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A tachinid fly stalks an obliquebanded leafroller larva. Tachinids are an important natural enemy of leafrollers in the Pacific Northwest.

A tachinid fly stalks an obliquebanded leafroller larva. Tachinids are an important natural enemy of leafrollers in the Pacific Northwest.

by Keith Granger & Jay Brunner, WSU

The Washington State University Pest Management Transition Project is offering a series of field days to demonstrate practices in the field that will help tree fruit growers build successful integrated pest management programs.

PMTP is working with Washington apple growers to facilitate the adoption of new pest control technologies as azinphos-methyl (Guthion) is phased out. Though there have been many new pesticides ­registered as alternatives to azinphos-methyl, integrating these new pesticides has brought new challenges. PMTP is working to overcome these challenges through a comprehensive program of education, training, and assessment.

Tree fruit producers, pesticide applicators, and field representatives are invited to come to the field days on May 28 in Prosser, June 3 in Brewster, June 10 in Quincy, or June 11 in Wapato to learn about pest management practices and current pest management research from leaders in tree fruit research and ­extension. Interpretation from English to Spanish will be available.

Monitoring

On a cost-per-acre basis, new pesticides are significantly more expensive than azinphos-methyl. A monitoring plan for pests that utilizes degree-day models, trapping, and visual inspections can improve the efficiency of pesticide use by optimizing application timing and identifying specific areas that need, or do not need, pest controls.

Degree-day models use site-specific temperature data in order to predict insect development, which is important when timing applications of pesticides that are effective against a specific life stage of the pest. A good trapping system measures the density and distribution of the pest population, which can help with decisions about the type of controls necessary and the size of the area that will need to be treated. Visual inspections provide confidence in pest control programs and alert growers to problem areas and hot spots. Tactics and approaches for building a monitoring plan will be a focus of this year’s field days.

Biological control

New pesticides have not all been as "soft" or selective as had initially been hoped. In some cases, replacing organo­phosphate pesticides has destabilized IPM systems that had been in place for decades. The disruptive effects on biological control have resulted in pest outbreaks that had not been anticipated. Enhancing Western Orchard Biological Control is a collaborative project among Washington State University, the USDA-ARS, Oregon State University, and the University of California at Berkeley that is focusing on improving the stability of IPM programs in apple, pear, and walnut orchards by enhancing biological control. Among the objectives of EWOBC are:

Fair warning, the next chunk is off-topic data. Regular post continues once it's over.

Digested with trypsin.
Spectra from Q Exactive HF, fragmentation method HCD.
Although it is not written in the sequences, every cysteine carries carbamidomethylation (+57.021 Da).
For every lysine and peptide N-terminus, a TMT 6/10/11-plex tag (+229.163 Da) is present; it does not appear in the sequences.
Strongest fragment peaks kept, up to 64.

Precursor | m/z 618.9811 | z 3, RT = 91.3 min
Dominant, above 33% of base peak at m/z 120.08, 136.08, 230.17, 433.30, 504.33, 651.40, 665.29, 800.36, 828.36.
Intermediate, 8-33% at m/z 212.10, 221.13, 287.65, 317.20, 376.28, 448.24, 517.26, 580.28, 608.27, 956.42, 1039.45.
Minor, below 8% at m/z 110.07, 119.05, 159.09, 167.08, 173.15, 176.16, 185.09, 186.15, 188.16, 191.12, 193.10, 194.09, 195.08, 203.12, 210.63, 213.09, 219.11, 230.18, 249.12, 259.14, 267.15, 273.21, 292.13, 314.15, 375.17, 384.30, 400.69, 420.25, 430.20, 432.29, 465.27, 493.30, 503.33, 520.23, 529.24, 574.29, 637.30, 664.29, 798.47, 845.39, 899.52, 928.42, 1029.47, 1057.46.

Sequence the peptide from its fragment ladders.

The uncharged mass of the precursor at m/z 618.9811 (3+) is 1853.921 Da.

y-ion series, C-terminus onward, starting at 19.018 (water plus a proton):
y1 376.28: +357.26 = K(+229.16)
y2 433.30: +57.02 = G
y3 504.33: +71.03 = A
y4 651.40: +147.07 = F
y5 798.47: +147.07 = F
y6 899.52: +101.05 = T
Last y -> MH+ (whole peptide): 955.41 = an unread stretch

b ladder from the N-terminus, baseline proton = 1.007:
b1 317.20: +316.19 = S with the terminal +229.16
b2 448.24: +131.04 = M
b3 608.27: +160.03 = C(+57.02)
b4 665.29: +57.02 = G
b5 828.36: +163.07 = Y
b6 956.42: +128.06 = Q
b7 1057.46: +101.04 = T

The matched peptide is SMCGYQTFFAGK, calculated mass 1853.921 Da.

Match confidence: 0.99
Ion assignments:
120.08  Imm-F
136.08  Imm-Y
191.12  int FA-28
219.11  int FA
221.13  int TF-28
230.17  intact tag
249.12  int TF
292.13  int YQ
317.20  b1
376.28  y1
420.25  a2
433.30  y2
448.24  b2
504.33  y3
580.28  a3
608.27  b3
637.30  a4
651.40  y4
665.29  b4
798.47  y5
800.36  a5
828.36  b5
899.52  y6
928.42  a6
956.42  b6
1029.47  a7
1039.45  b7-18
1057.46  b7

• evaluation of the effects of newer pesticides on key natural enemies

• characterizing the seasonal biology of key natural enemies, and

• evaluating methods for monitoring natural enemy presence and abundance over time.

The role of biological control, identification of key natural enemies, and EWOBC progress on developing monitoring tools for key natural enemies will be part of the summer field days.

Sprayer technology

Improving spray deposition within the orchard canopy while reducing drift can save money and provide better pest control. A patternator is a device that can be used to help determine the vertical distribution of sprayer output in comparison to the target canopy. After analyzing spray distribution, growers can adjust the nozzles on their sprayers to maximize deposition in the canopy and minimize under and over tree drift. Because of the directional spin of the fan on an airblast sprayer, the pesticide movement to the right of the sprayer tends to be upwards while on the left side of the sprayer the general air movement is downward. This can result in uneven spray distribution. Mapping output from each side of the sprayer can help growers make the adjustments that are necessary to better direct sprayer output, which will improve distribution of pesticide and lead to better efficacy throughout the orchard. The use of a patternator, built by PMTP and the WSU Tree Fruit Extension team, will be demonstrated at each of the PMTP field days.